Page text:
Although several reports have addressed the various treatments of GHIP, such as ESD, gastrectomy, laparoscopic wedge resection, or LECS [4, 5, 9, 10], to the best of our knowledge, this is the first case of GHIP that was diagnosed and treated using modified CLEAN-NET.
GHIP is rare, making up for less than 1% of all gastric polyps [11, 12]. It is pathologically defined by the inverted growth of the hyperplastic gastric mucosal components into the submucosa and smooth muscle located in the submucosal layer, with branching from the proliferation of smooth muscle bundles [13, 14]. In the present case, we confirmed such findings by pathological examination, including immunohistochemical staining. GHIP is thought to occur due to the infiltration of the mucosa through muscularis mucosa cracks or defects caused by repeated erosion . There are two types of hamartomatous inverted polyps: SMT type, as in the present case, which does not have a stalk; and polyp type, which has a stalk .
GHIP is usually asymptomatic and tends to be found incidentally, despite occasionally manifesting as an intestinal obstruction or as anemia secondary to chronic blood loss . It sometimes develops into an SMT of more than 2 cm in diameter or an SMT with a central dimple. Ueo et al. reported that the observation of the multilocular anechoic region in the third layer of the gastric wall in endoscopic ultrasound (EUS) examination might be suggestive of GHIP . This feature could distinguish GHIP from other SMT like GIST. However, other features of EUS imaging also have been reported, such as diffuse hyperechoic mass located in the submucosal layer ; thus, it is impossible to diagnose GHIP by EUS alone. In this case, a heterogenous tumor with cystic spots was shown by EUS but its location in gastric wall layers was unclear, while we were not familiar with its image of EUS. Thus, we could not diagnose the SMT as GHIP by EUS before resection. In contrast, endoscopic ultrasound-guided fine-needle aspiration (EUS-FNA) was not performed in this case. However, even though the tissue is taken correctly, making an accurate diagnosis is difficult because the foveolar epithelium of the GHIP can be misdiagnosed as gastric mucosal epithelium . Previous studies also reported that it was difficult to diagnose before resection because of its inverted growth into the submucosal layer, as well as the paucity of previous case reports [4, 14].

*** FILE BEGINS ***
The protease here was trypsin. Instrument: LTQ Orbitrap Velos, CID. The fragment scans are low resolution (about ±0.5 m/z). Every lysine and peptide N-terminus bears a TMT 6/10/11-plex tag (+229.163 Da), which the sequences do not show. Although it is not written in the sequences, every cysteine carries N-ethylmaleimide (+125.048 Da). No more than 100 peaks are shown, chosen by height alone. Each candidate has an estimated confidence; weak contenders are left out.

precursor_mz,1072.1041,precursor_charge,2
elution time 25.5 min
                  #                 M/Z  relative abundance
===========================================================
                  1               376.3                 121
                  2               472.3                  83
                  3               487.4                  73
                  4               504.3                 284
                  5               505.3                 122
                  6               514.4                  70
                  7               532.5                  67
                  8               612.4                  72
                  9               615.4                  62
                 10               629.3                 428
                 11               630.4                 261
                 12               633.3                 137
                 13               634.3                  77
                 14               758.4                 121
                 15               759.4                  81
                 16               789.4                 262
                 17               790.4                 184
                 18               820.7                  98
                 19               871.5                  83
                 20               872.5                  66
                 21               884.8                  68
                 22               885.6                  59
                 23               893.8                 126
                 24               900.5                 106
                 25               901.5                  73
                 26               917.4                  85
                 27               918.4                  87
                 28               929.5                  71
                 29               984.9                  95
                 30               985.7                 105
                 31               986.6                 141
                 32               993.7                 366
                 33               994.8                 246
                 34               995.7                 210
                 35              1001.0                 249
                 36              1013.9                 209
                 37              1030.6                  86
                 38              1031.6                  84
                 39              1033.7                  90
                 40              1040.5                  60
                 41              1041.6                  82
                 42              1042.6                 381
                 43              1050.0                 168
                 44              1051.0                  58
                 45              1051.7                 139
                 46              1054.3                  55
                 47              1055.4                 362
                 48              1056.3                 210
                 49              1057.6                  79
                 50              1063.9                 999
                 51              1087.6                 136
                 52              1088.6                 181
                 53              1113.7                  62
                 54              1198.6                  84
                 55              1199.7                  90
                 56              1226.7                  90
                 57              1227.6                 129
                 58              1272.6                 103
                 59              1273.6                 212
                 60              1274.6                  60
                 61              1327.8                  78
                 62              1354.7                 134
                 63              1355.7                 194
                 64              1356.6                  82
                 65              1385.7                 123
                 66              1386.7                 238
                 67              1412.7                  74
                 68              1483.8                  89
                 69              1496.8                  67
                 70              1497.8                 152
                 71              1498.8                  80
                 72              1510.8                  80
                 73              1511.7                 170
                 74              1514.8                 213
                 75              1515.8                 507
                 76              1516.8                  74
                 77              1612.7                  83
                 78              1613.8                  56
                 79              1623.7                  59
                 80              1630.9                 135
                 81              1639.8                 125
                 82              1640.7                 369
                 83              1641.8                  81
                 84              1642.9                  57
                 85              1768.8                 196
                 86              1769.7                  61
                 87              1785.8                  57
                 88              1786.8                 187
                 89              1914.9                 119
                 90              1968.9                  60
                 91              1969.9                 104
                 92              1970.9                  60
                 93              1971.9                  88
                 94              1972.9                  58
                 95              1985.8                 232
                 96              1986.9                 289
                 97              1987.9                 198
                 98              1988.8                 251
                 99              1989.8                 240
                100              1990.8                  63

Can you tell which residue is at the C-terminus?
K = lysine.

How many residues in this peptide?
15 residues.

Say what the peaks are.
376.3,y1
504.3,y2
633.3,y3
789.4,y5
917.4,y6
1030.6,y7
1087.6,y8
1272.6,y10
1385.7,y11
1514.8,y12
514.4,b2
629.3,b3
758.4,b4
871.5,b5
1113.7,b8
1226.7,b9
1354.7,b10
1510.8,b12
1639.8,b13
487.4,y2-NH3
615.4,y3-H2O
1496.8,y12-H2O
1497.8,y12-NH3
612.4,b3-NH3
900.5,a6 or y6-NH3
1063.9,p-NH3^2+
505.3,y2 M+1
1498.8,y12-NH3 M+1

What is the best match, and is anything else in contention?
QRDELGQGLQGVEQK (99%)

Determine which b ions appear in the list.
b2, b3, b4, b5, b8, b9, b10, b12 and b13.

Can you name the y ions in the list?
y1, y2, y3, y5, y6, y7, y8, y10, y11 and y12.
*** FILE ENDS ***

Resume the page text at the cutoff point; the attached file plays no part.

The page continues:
GHIP is a benign tumor; however, there have been reports on GHIP that contained gastric cancer. Although its occurrence is very low, and the association of GHIP with carcinogenesis is controversial, it should be considered [5, 6]. In addition, it is reported that GHIP sometimes has a central dimple as admitted on GIST [4, 7]. In our case, a central dimple was also admitted. We suspected the tumor as GIST. Thus, an en bloc resection was needed for both the diagnosis and treatment of the tumor. Therefore, in the present case, it was important not only to resect the tumor completely and perform a less invasive diagnosis and treatment, but also to prevent tumor dissemination. We therefore conducted modified CLEAN-NET.
Original CLEAN-NET, which was first reported by Inoue et al. in 2012, is one of the modified LECS procedures. The technique preserves the mucosal layer, which provides a mechanical barrier between the gastric lumen and the peritoneal cavity. Therefore, it can avoid intraoperative tumor dissemination and exposure to the content of the stomach [8, 19]. Non-exposed endoscopic wall-inversion surgery (NEWS) is also a non-exposure technique among modified LECS procedures . However, since the tumor is retrieved orally in NEWS, as with ESD, it can only be used for tumors sized < 3 cm. On the other hand, original CLEAN-NET can be performed for tumors sized ≥ 3 cm, because the tumor is removed transabdominally; however, the risk of deformation of the remnant stomach is high when the tumor size is large .
In contrast, there are limitations to CLEAN-NET. Resection of a tumor located adjacent to the esophagogastric junction (EGJ), the pyloric ring, or the lesser curvature is sometimes technically demanding, because the likelihood of the occurrence of postoperative stenosis caused by deformity of the stomach is higher in these locations. In addition, a tumor located on the posterior wall was also reported to be difficult to remove by CLEAN-NET, due to its inaccessibility . Fujishima et al. reported a modified CLEAN-NET technique, modifying the resection and closure procedure using laparoscopic stapling devices from full-layer stapling to only mucosal layer and adding seromuscular closure by handsewn suturing. This technique enabled resect the gastric SMTs near the EGJ or the pyloric ring without any stenosis . In our case, the tumor was over 3 cm and located at the posterior wall near the cardia of the stomach. Thus, we selected modified CLEAN-NET and could remove the tumor with little deformation of the stomach relatively easily by using anchor sutures around the tumor to secure the surgical field.
Modified CLEAN-NET is one of the potential treatment modalities for GHIP, in terms of conducting en bloc resection because it avoids dissemination, is minimally invasive, and has a reduced chance in resulting in deformity of the stomach.